Randolph beckoned to me to come over to him. His face was as white as his hair. "Christopher has been killed. Ran over a landmine in his jeep. How are we going to tell Cecilia?"

I suggested we should get her up to her room on some pretext and then tell her.

"That would be cowardly" declared Randolph, "We must tell her at once."

"Here in the lounge?"


Ever ready to agree that I am being a coward I diffidently agreed.

We walked back to our table. Randolph took Cecilia's hand.

"Cecilia, my dear. I have bad news."


"Yes. He has been killed."

Cecilia swooned. We had to carry her to the lift and then to her bedroom. Doing the honourable thing, I thought, has its drawbacks from the purely practical point of view.

There and then Randolph decided that he must take the dead Christopher's place at the front.

Christopher and he were working for the same newspaper. It was his duty, he said. "If anything should happen to me, Tom" he added with a slight quaver in his voice, "will you see that the story is cabled to London?"

I promised, although I thought Randolph was being a little over-dramatic. But his presentiment proved to be only too well justified. Two days later I was called to the telephone and told that Randolph had been wounded. He had gone out on a patrol behind the enemy lines and had been shot in the leg. They would be flying him to Tokyo from Itazuki the following evening. I undertook to make the necessary arrange­ments to meet him at the airfield.

But when Randolph hobbled down from the Transport Dakota he refused to enter the ambulance I had laid on for him or to go to the U.S. officers' hospital which was expecting him. He wanted a taxi to take him to the hotel. There was no arguing with him and taxi to the hotel he did. Three days later however his leg had got so bad that he had to go to hospital after all. This time an ambulance took him there.

Every time I visited Randolph at the hospital I found he had been moved to another room. Finally I asked a sister why.

"He always quarrels with the others" she said. "He is so terribly forthright and outspoken." In the end, just before he was able to move back to the hotel the hospital staff hit on a brilliant device for keeping the peace. They turned Randolph's bed round so that he could not face the other patients.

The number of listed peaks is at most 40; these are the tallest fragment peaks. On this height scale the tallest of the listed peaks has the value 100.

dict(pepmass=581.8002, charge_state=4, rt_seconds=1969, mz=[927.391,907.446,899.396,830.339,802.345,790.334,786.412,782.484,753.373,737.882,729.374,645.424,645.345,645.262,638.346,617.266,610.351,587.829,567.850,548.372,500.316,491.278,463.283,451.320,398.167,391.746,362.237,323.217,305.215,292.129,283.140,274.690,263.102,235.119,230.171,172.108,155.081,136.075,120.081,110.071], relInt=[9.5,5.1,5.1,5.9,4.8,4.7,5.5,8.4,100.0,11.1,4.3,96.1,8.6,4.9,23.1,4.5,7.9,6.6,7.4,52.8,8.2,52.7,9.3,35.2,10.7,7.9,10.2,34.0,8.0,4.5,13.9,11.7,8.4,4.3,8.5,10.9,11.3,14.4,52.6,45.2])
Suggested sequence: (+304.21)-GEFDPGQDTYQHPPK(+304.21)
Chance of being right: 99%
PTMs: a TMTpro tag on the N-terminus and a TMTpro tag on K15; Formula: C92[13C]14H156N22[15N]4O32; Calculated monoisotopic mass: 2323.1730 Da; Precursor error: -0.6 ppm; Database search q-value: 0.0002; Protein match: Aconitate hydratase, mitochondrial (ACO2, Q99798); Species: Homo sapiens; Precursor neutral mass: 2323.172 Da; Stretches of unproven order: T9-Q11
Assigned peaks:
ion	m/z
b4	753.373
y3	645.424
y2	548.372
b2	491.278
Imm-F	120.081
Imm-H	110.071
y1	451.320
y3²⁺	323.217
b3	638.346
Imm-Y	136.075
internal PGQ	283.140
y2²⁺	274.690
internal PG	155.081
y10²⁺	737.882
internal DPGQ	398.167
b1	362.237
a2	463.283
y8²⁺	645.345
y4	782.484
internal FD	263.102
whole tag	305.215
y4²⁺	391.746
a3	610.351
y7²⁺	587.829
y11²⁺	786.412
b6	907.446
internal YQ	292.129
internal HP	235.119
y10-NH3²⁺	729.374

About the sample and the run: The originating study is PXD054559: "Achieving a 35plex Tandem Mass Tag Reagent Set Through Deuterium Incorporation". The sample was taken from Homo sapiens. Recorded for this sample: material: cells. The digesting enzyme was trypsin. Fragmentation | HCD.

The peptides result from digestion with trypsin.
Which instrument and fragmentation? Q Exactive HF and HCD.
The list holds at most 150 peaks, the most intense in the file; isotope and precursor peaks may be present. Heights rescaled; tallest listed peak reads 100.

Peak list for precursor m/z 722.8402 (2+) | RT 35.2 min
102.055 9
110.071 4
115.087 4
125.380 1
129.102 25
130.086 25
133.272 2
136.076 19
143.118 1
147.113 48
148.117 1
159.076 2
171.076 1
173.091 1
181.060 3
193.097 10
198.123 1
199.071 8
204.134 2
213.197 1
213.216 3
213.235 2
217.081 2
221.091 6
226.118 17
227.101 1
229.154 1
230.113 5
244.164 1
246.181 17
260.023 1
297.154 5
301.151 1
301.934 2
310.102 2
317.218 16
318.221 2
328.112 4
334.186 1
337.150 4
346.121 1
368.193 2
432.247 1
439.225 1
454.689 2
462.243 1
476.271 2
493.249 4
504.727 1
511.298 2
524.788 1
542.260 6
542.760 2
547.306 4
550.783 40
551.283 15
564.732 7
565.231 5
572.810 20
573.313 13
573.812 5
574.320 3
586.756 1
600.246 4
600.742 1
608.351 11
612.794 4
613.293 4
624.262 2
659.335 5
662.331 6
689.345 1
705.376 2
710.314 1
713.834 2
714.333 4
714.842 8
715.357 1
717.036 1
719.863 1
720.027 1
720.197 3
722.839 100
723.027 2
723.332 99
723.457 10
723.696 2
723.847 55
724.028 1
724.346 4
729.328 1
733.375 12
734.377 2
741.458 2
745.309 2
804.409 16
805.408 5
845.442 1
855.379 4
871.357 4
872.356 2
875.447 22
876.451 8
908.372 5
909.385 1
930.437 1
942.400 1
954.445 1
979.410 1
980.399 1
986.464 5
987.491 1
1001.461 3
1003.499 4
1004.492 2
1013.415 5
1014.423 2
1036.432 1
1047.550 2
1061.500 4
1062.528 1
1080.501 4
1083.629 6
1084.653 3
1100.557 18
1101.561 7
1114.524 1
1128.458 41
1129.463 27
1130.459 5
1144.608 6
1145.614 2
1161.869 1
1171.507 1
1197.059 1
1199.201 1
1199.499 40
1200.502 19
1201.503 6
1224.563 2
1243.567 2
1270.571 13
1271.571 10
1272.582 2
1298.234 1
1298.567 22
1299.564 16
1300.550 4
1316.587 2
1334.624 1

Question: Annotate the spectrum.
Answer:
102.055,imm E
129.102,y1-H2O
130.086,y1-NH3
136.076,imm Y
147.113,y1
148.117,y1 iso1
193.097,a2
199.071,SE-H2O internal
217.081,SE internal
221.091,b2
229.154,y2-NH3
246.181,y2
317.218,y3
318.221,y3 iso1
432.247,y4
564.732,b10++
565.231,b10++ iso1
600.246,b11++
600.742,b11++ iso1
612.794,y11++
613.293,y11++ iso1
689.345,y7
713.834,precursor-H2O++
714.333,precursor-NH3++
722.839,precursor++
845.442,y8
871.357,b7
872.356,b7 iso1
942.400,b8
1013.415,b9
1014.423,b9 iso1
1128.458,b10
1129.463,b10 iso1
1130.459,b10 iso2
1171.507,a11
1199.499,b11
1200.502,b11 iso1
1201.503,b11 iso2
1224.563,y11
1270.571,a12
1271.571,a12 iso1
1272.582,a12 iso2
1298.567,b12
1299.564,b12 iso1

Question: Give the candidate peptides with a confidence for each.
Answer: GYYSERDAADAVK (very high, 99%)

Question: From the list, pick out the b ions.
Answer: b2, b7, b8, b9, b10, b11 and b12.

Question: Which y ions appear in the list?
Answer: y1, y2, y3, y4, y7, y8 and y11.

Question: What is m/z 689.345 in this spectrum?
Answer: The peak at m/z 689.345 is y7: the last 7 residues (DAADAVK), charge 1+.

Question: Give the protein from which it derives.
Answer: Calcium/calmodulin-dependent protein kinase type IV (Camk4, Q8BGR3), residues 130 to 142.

At the bottom of Randolph's somewhat old-fashioned and Kiplingish attitudes - that is no sneer from me, I like them - lies I think a typically Churchillian loyalty and reverence for his father. Just as the young Winston Churchill when entering the House of Commons in 1900 at the age of twenty-six loyally championed the causes of his Tory rebel father, so did Randolph wish to emulate the derring do of father Winston who had been a war reporter for the Morning Post in the South African war.

Not that Sir Winston was altogether encouraging to him about it. Randolph told me with a chagrined chuckle at his own expense how before he set out for Korea his father asked him what be was being paid. Randolph told him. "Faugh!" growled the old man, "They paid me more than that for reporting the Boer War!"

Randolph's son Winston, who is amazingly like pictures of both Randolph and Sir Winston at the same age, has already begun to follow the same course, piloting his own four-seater aircraft to Omdurman, Malakal and other historic spots connected with his grandfather's early adventures. In young Winston's case however I fear it is not so much a pious grand-filial pilgrimage as a young man's wanderlust combined with journalistic panache. "Winston in the footsteps of Winston" is just the stuff for the American illustrated magazines.

Randolph Churchill lives only fifteen miles from my little homestead on the borders of Essex and Suffolk. I sometimes drive over to visit him in his beautiful Regency house overlooking undulating green slopes running-down to the river Stour. If it is a fine summer day I will as like as not find him on the terrace surrounded by politicians and political journalists all eagerly discussing the latest piece of behind the scenes news. At the drop of a hat Randolph will read aloud to the company his latest political column. Did I say read? Declaim is what I should have said. He declaims his pieces with the same rotund Ciceronian rhythm which his father used for his wartime broadcasts to the nation.

Everywhere in the house are memories of his father - paintings, photographs, books, trophies. Even the flowers in the garden, in which Randolph takes a vigorous personal interest, are reminiscent of his father's garden at Chartwell.

After lunch Randolph, the new head of the Churchill family, becomes the high priest at the shrine of his father, custodian of his name before history. For before his death Sir Winston decreed that Randolph was to receive the massive collection of papers and diaries he accumulated during his long life and that he should have the job of editing them. Do not imagine that this decision was a foregone conclusion. Sir Winston only reached it after long and careful deliberation. Randolph regards the trust his father has put in him as the highest honour paid him in his fifty-four years of life.

From a lectern in the library one of the team of young university historians Randolph has engaged to help him, reads aloud from the papers. Randolph listens thoughtfully. Every now and then he interrupts the reading to dictate a comment, order a piece of research to elucidate some point which is obscure or in need of checking, or to record an idea that occurs to him. Then the reading goes on.